Investigation of respiratory and dermal symptoms associated with metal working fluids at an aircraft engine manufacturing facility

Authors

  • Francisco Meza MD, MPH,

    1. Division of Surveillance, Hazard Evaluations and Field Studies, National Institute for Occupational Safety and Health, Cincinnati, Ohio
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  • Lilia Chen MS, CIH,

    Corresponding author
    1. Division of Surveillance, Hazard Evaluations and Field Studies, National Institute for Occupational Safety and Health, Cincinnati, Ohio
    • Correspondence to: Lilia Chen, MS, CIH, Division of Surveillance, Hazard Evaluations and Field Studies, National Institute for Occupational Safety and Health, 4676 Columbia Parkway, Mailstop R-10, Cincinnati, OH 45226.

      E-mail: fto3@cdc.gov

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  • Naomi Hudson DrPH, MPH

    1. Division of Surveillance, Hazard Evaluations and Field Studies, National Institute for Occupational Safety and Health, Cincinnati, Ohio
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  • Disclosure Statement: The authors report no conflicts of interest.

Abstract

Background

Each year, 1.2 million metalworkers are exposed to metalworking fluids (MWFs), which can cause dermal and respiratory disease. The National Institute for Occupational Safety and Health (NIOSH) conducted a health hazard evaluation of MWF exposures at an aircraft engine manufacturing facility. The objectives were to determine employee exposures to endotoxin and MWFs in the air, characterize symptoms experienced by employees working with MWFs, compare them to symptoms of employees unexposed to MWFs, and make recommendations for reducing exposures based on results.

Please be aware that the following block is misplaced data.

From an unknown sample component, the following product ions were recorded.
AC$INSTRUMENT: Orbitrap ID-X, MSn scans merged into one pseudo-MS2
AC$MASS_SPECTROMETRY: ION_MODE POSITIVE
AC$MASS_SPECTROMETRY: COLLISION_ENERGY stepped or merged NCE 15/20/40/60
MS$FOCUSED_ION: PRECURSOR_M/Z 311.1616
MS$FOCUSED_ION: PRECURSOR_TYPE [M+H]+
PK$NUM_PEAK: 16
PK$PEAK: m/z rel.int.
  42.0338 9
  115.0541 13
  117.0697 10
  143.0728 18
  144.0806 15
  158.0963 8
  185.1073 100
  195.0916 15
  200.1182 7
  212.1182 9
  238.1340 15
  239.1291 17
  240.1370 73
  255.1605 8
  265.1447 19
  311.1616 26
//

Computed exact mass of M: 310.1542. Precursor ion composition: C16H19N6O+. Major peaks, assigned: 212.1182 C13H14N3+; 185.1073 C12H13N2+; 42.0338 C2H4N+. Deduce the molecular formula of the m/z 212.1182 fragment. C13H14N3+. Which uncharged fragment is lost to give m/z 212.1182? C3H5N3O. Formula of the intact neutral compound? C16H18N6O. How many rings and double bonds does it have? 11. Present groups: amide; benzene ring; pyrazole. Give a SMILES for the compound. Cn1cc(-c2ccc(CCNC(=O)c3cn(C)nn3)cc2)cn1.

Methods

Four hundred seven workers were categorized as MWF exposed or MWF unexposed and completed questionnaires. Estimated prevalence ratios (PR) of dermatitis, asthma, and work-related asthma (WRA) symptoms were calculated. Airborne concentrations of MWF and endotoxin were measured, and work practices observed.

Results

MWF exposed workers had a significantly higher prevalence of dermatitis on wrists/forearms (PR 2.59; 95% CI 1.22, 5.46), asthma symptoms (PR 1.49; 95% CI 1.05, 2.13), and WRA symptoms (PR 2.10; 95% CI 1.22, 3.30) than unexposed workers. Airborne concentrations of MWF were below the NIOSH recommended exposure limit (REL) for MWF aerosols (thoracic particulate mass).

Conclusions

Despite MWF exposures below the NIOSH REL, exposed workers had a higher prevalence of asthma, WRA, and dermatitis symptoms than unexposed workers. Recommendations to reduce exposure included configuring mist collectors to automatically turn on when the machine is in use, and enforcing enclosure use. Am. J. Ind. Med. 56:1394–1401, 2013. © 2013 Wiley Periodicals, Inc.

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